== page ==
A wise man once said that you can’t possibly judge a person’s spiritual progress from outward appearances alone. This was certainly the case for a friend of mine who was like any elderly lady catching the local bus to the Supermarket for the weekly shop. Yet I knew she had spent a lifetime of quiet study of theosophical books, raised a family, was a responsible member of her local community, and was ever conscious to put spiritual book-learning into daily-life practice.

She told me that during one of her regular shopping expeditions, a complete stranger, a young lady, had confronted her at the bus stop and said – “I had to come over and see you. I must talk with you.” Without questioning her motives, my friend sat down and several buses went drifting by whilst they talked together for a couple of hours. It turned out that this young lady was on her way to commit suicide when she felt irresistibly drawn to the old lady in the bus stop.

Her extreme situation seems to have somehow forced open the doors of inner perception for the distressed young lady. She said that, as she walked by the bus-stop she could see a kind of bright light surrounding the old lady and above her head the vision of an open door amidst the light. This amazing sight prompted her to speak to a complete stranger about her most private thoughts and fears. After a couple of hours earnest talking together, she changed her mind about suicide. She resolved to face her problems, and go on living with her new-found friend there to provide timely advice, as by now they were firm friends. As far as I know, she has since gone on to live a full and happy life.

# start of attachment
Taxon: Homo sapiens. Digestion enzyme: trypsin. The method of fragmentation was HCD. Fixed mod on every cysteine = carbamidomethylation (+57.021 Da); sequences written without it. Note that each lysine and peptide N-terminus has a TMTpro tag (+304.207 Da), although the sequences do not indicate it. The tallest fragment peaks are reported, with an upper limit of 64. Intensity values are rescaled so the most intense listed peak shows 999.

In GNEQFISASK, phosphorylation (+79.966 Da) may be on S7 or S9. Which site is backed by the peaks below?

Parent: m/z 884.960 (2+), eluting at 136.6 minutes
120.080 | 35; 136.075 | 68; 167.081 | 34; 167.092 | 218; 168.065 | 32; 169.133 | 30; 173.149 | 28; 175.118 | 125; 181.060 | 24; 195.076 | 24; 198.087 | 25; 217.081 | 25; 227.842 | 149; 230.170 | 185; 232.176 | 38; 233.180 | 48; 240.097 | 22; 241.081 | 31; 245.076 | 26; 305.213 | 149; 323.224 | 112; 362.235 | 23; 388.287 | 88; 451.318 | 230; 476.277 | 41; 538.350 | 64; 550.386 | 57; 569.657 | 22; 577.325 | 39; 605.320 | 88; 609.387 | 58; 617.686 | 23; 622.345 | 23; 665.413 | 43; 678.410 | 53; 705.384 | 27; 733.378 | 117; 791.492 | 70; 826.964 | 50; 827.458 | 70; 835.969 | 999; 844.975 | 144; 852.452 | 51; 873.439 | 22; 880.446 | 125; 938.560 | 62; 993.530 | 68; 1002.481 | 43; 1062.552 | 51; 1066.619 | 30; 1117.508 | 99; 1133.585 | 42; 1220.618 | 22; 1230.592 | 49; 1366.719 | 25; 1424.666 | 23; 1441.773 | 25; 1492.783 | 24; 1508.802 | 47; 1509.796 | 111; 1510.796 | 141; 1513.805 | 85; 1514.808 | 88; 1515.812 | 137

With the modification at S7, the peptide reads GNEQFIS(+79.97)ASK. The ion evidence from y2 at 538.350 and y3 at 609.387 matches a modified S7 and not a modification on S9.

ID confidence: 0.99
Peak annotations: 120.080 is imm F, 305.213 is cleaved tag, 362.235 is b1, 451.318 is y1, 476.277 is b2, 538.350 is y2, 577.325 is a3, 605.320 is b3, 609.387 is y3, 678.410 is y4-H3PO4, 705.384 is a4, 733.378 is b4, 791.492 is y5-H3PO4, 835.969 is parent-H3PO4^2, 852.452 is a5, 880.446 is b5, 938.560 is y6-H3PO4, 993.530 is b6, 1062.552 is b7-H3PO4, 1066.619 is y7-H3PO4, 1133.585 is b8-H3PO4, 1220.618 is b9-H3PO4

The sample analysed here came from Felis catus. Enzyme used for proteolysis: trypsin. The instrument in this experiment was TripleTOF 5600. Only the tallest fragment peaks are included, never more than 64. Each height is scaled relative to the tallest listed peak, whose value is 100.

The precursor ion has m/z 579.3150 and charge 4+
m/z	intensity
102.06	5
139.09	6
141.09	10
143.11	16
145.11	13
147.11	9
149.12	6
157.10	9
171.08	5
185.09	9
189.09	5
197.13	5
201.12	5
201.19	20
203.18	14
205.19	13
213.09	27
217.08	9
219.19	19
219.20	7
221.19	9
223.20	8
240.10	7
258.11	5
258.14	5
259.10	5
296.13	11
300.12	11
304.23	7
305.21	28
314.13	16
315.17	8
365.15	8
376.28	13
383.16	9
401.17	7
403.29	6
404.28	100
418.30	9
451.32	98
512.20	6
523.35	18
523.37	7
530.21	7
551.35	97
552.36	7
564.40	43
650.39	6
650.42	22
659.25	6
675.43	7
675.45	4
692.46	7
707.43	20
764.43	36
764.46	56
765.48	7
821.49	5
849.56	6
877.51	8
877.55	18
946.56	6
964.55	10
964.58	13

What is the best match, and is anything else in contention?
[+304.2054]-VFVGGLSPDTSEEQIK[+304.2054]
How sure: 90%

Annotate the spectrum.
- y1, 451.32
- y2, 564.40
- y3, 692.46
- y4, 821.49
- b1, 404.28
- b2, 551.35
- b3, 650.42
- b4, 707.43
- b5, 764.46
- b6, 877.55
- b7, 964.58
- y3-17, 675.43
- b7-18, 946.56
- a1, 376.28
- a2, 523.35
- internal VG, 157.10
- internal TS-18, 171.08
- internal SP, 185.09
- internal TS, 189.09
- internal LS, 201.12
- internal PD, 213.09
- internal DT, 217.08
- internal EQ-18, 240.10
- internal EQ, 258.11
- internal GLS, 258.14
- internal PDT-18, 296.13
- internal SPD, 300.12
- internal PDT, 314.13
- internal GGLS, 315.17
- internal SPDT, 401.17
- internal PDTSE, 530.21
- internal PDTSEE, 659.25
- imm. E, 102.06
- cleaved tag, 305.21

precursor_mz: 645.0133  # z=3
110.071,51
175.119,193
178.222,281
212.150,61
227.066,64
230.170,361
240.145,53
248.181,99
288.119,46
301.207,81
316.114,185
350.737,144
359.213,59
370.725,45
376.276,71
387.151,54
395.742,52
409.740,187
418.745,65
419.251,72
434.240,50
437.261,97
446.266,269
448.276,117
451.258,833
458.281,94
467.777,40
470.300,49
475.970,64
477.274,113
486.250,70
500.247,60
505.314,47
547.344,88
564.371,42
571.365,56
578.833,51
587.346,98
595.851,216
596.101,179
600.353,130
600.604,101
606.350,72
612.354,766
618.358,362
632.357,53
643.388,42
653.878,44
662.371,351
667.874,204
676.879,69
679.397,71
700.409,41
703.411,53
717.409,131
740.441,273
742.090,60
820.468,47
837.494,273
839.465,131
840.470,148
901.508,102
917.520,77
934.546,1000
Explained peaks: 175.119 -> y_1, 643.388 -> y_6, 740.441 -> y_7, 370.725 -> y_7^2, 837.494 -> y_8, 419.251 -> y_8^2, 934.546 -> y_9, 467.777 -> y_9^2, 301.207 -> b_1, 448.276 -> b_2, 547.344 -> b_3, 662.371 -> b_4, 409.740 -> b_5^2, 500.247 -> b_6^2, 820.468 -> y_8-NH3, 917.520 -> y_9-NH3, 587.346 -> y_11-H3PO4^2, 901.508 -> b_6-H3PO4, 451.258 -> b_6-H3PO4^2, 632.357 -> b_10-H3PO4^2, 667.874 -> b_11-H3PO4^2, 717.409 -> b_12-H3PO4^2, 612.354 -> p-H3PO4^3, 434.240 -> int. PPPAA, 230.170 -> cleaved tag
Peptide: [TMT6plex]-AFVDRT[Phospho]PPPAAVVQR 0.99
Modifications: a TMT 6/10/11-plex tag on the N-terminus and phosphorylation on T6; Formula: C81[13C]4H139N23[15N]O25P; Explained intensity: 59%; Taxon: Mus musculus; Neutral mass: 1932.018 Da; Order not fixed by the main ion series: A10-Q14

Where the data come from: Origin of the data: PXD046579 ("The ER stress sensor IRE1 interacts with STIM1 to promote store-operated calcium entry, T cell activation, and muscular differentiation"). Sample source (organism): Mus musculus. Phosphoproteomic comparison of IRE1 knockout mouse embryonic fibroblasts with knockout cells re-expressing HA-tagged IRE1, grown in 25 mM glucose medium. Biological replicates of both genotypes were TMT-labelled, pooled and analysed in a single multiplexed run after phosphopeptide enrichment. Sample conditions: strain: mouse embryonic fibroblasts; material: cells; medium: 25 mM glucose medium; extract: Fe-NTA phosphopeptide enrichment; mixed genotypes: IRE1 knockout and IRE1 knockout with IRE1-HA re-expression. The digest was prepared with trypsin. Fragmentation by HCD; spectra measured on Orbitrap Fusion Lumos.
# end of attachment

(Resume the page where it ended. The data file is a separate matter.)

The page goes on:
The thought struck me, just how many lifetimes of earnest application to both the study and living of her philosophy this friend of mine must have completed to reach this stage of spiritual development to where she shone with the inner ‘buddhic’ light of pure compassion. How amazing to be just right there at that bus-stop when she was most needed, and for this to be recognized by someone in great need of guidance at that particular moment. Surely this was not by chance, but the compassionate workings of the Law of Karma. Certainly, none of our efforts in our spiritual endeavours are wasted even if it seems that we may sit studying alone for hours seemingly unnoticed, or work in unspectacular careers. What we are inwardly from moment to moment must be vastly important. We show our ‘true colours’ when we are placed under the acid tests of life experience – and that may happen even when we are waiting for the local bus!

Kent Nerburn, from his book, Make Me an Instrument of Your Peace, put these thoughts beautifully when he wrote:

 “We are not saints, we are not heroes. Our lives are lived in the quiet corners of the ordinary. We build tiny hearth fires, sometimes barely strong enough to give off warmth. But to the person lost in the darkness, our tiny flame may be the road to safety, the path to salvation. It is not given us to know who is lost in the darkness that surrounds us or even if our light is seen. We can only know that against even the smallest of lights, darkness cannot stand. A sailor lost at sea can be guided home by a single candle. A person lost in a wood can be led to safety by a flickering flame. It is not an issue of quality or intensity or purity. It is simply an issue of the presence of light.”
It is better to light a single candle than to curse the darkness – Chinese